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Beijing-friendly candidate says elections a 'battle' for Taiwan


AFP New Taipei City
Taiwan's upcoming elections will be a "heart-pounding, soul-stirring battle" for the island's future, Beijing-friendly candidate Han Kuo-yu said Sunday in his first speech since becoming the opposition party's presidential candidate.
Han described January's vote as a choice between "peace or crisis" with China in a speech to a packed stadium at the Kuomintang (KMT) party's national congress.
Taiwan has been a de facto sovereign nation since the end of a civil war in 1949 but China still views the island as its territory and has vowed to seize it, by force if necessary.
Han is looking to unseat President Tsai Ing-wen of the Beijing-sceptic Democratic Progressive Party (DPP) in a contest that will be dominated by relations with China.
"This won't be a polite gentleman's race, it will be a heart-pounding, soul-stirring battle for the survival of the Republic of China (ROC) and

Taiwan's next generations," he told the crowd, using Taiwan's formal name.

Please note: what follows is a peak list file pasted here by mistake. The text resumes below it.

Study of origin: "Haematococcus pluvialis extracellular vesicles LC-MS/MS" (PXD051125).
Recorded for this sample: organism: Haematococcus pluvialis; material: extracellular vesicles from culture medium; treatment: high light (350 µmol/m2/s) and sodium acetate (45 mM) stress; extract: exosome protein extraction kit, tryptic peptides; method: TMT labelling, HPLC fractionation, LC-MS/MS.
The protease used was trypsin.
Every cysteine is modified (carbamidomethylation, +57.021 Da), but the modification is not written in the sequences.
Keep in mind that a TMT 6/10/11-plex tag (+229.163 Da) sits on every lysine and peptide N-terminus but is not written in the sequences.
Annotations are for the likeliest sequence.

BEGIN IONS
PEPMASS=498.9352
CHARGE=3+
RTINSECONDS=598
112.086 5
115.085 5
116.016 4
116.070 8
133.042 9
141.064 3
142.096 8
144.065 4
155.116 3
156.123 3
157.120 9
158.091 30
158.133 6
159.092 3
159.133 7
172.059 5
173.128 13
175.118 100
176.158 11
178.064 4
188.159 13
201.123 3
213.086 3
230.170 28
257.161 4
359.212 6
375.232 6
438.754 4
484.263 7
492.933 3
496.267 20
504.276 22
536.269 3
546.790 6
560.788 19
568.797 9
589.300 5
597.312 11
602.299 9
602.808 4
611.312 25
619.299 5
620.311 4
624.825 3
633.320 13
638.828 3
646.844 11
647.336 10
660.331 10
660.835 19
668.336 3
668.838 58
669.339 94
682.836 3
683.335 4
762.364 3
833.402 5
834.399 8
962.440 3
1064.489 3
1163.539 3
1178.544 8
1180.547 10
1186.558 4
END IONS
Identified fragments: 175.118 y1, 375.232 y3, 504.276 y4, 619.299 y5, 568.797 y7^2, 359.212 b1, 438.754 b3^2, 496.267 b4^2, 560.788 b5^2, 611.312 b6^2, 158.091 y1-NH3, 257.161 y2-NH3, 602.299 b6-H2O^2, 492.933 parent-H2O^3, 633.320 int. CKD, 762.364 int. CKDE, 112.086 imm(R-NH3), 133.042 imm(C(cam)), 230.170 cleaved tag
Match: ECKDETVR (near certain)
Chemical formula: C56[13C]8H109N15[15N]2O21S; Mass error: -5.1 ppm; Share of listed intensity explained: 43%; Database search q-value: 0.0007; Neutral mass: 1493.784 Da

"The people will make a sacred choice for the fate of our country in the next four years. We will choose whether to defend the ROC or destroy the ROC... we will choose cross-strait peace or Taiwan Strait crisis."

Relations with Beijing have soured since Tsai came to power in 2016 because her party refuses to recognise the idea that Taiwan is part of "one China".
Han also criticised the Tsai administration's domestic policies and vowed to create "an economic miracle".
The 62-year-old has enjoyed a stunning rise in the last two years, journeying from relative obscurity to become his party's presidential candidate in a phenomenon that has been dubbed the "Han tide".
Some have likened him to US President Donald Trump and other populist leaders who hail from outside establishment circles and command a fervent voter base buoyed by lofty promises of resurrecting their fortunes.
Billing himself as a "president of the people," Han has been able to muster huge, enthusiastic crowds during campaigning, where he has vowed to restore warm ties with Beijing and kickstart the economy.
He was a relative unknown until he seized the Kaohsiung mayoralty in local elections last year, a shock win in the southern city that has long been a DPP heartland.
To become the KMT's candidate, he saw off a challenge from Taiwan's richest man, billionaire Foxconn founder Terry Gou.
But speculation is rife that Gou could run independently -- a move that would likely split the KMT vote.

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First Published: Jul 28 2019 | 12:15 PM IST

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